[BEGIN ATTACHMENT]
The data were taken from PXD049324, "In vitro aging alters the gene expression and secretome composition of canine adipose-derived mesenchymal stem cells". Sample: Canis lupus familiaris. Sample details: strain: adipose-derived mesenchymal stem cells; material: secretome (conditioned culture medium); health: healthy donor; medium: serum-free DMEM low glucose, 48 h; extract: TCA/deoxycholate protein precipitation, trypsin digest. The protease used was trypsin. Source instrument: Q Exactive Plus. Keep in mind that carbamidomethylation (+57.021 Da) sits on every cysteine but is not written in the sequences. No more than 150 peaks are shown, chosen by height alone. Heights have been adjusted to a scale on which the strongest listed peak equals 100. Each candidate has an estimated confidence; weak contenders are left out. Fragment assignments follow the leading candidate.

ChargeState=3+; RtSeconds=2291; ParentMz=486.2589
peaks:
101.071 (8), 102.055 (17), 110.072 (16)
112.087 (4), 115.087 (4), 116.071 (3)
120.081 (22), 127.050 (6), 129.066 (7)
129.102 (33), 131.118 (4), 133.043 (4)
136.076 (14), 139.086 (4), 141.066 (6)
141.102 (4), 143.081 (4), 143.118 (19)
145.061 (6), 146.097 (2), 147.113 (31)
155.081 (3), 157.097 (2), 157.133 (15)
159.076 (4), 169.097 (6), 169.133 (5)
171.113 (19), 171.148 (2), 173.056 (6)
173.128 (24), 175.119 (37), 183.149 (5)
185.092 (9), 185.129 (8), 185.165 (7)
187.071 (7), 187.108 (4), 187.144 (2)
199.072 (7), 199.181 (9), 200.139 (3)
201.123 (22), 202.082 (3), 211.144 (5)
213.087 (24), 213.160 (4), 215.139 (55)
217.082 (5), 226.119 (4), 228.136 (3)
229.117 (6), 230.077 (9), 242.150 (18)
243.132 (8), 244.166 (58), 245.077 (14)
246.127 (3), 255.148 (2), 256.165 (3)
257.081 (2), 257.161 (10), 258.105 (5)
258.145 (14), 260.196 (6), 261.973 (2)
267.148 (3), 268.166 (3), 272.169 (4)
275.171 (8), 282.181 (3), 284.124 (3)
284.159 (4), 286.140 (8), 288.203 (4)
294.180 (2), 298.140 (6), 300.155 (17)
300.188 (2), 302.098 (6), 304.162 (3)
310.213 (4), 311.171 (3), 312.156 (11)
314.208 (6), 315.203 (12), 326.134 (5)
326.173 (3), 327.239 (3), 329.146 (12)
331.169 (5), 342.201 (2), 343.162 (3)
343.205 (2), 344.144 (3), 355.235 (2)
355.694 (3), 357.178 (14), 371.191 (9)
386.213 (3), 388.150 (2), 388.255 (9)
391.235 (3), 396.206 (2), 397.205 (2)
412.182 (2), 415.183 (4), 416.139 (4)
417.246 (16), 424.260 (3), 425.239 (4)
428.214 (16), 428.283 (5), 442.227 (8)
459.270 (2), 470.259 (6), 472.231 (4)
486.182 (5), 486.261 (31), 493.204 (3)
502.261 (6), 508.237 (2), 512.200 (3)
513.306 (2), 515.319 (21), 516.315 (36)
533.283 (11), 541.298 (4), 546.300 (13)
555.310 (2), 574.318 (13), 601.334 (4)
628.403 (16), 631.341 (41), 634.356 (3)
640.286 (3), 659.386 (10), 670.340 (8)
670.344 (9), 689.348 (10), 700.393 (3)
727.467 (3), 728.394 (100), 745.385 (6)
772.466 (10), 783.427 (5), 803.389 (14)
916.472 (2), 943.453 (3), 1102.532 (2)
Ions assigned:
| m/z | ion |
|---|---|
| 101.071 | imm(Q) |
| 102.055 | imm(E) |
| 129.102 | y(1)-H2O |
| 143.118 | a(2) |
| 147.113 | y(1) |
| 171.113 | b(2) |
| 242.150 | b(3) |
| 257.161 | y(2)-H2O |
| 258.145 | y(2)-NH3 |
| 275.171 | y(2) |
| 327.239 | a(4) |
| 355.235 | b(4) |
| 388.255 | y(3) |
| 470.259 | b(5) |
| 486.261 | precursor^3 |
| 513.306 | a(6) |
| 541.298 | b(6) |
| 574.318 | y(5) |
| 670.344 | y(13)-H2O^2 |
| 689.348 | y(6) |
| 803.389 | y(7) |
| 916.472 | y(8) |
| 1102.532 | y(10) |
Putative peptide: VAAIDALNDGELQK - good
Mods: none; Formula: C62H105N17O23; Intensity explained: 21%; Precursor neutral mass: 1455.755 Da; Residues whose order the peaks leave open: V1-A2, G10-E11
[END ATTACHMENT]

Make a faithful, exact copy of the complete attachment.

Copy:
The data were taken from PXD049324, "In vitro aging alters the gene expression and secretome composition of canine adipose-derived mesenchymal stem cells". Sample: Canis lupus familiaris. Sample details: strain: adipose-derived mesenchymal stem cells; material: secretome (conditioned culture medium); health: healthy donor; medium: serum-free DMEM low glucose, 48 h; extract: TCA/deoxycholate protein precipitation, trypsin digest. The protease used was trypsin. Source instrument: Q Exactive Plus. Keep in mind that carbamidomethylation (+57.021 Da) sits on every cysteine but is not written in the sequences. No more than 150 peaks are shown, chosen by height alone. Heights have been adjusted to a scale on which the strongest listed peak equals 100. Each candidate has an estimated confidence; weak contenders are left out. Fragment assignments follow the leading candidate.

ChargeState=3+; RtSeconds=2291; ParentMz=486.2589
peaks:
101.071 (8), 102.055 (17), 110.072 (16)
112.087 (4), 115.087 (4), 116.071 (3)
120.081 (22), 127.050 (6), 129.066 (7)
129.102 (33), 131.118 (4), 133.043 (4)
136.076 (14), 139.086 (4), 141.066 (6)
141.102 (4), 143.081 (4), 143.118 (19)
145.061 (6), 146.097 (2), 147.113 (31)
155.081 (3), 157.097 (2), 157.133 (15)
159.076 (4), 169.097 (6), 169.133 (5)
171.113 (19), 171.148 (2), 173.056 (6)
173.128 (24), 175.119 (37), 183.149 (5)
185.092 (9), 185.129 (8), 185.165 (7)
187.071 (7), 187.108 (4), 187.144 (2)
199.072 (7), 199.181 (9), 200.139 (3)
201.123 (22), 202.082 (3), 211.144 (5)
213.087 (24), 213.160 (4), 215.139 (55)
217.082 (5), 226.119 (4), 228.136 (3)
229.117 (6), 230.077 (9), 242.150 (18)
243.132 (8), 244.166 (58), 245.077 (14)
246.127 (3), 255.148 (2), 256.165 (3)
257.081 (2), 257.161 (10), 258.105 (5)
258.145 (14), 260.196 (6), 261.973 (2)
267.148 (3), 268.166 (3), 272.169 (4)
275.171 (8), 282.181 (3), 284.124 (3)
284.159 (4), 286.140 (8), 288.203 (4)
294.180 (2), 298.140 (6), 300.155 (17)
300.188 (2), 302.098 (6), 304.162 (3)
310.213 (4), 311.171 (3), 312.156 (11)
314.208 (6), 315.203 (12), 326.134 (5)
326.173 (3), 327.239 (3), 329.146 (12)
331.169 (5), 342.201 (2), 343.162 (3)
343.205 (2), 344.144 (3), 355.235 (2)
355.694 (3), 357.178 (14), 371.191 (9)
386.213 (3), 388.150 (2), 388.255 (9)
391.235 (3), 396.206 (2), 397.205 (2)
412.182 (2), 415.183 (4), 416.139 (4)
417.246 (16), 424.260 (3), 425.239 (4)
428.214 (16), 428.283 (5), 442.227 (8)
459.270 (2), 470.259 (6), 472.231 (4)
486.182 (5), 486.261 (31), 493.204 (3)
502.261 (6), 508.237 (2), 512.200 (3)
513.306 (2), 515.319 (21), 516.315 (36)
533.283 (11), 541.298 (4), 546.300 (13)
555.310 (2), 574.318 (13), 601.334 (4)
628.403 (16), 631.341 (41), 634.356 (3)
640.286 (3), 659.386 (10), 670.340 (8)
670.344 (9), 689.348 (10), 700.393 (3)
727.467 (3), 728.394 (100), 745.385 (6)
772.466 (10), 783.427 (5), 803.389 (14)
916.472 (2), 943.453 (3), 1102.532 (2)
Ions assigned:
| m/z | ion |
|---|---|
| 101.071 | imm(Q) |
| 102.055 | imm(E) |
| 129.102 | y(1)-H2O |
| 143.118 | a(2) |
| 147.113 | y(1) |
| 171.113 | b(2) |
| 242.150 | b(3) |
| 257.161 | y(2)-H2O |
| 258.145 | y(2)-NH3 |
| 275.171 | y(2) |
| 327.239 | a(4) |
| 355.235 | b(4) |
| 388.255 | y(3) |
| 470.259 | b(5) |
| 486.261 | precursor^3 |
| 513.306 | a(6) |
| 541.298 | b(6) |
| 574.318 | y(5) |
| 670.344 | y(13)-H2O^2 |
| 689.348 | y(6) |
| 803.389 | y(7) |
| 916.472 | y(8) |
| 1102.532 | y(10) |
Putative peptide: VAAIDALNDGELQK - good
Mods: none; Formula: C62H105N17O23; Intensity explained: 21%; Precursor neutral mass: 1455.755 Da; Residues whose order the peaks leave open: V1-A2, G10-E11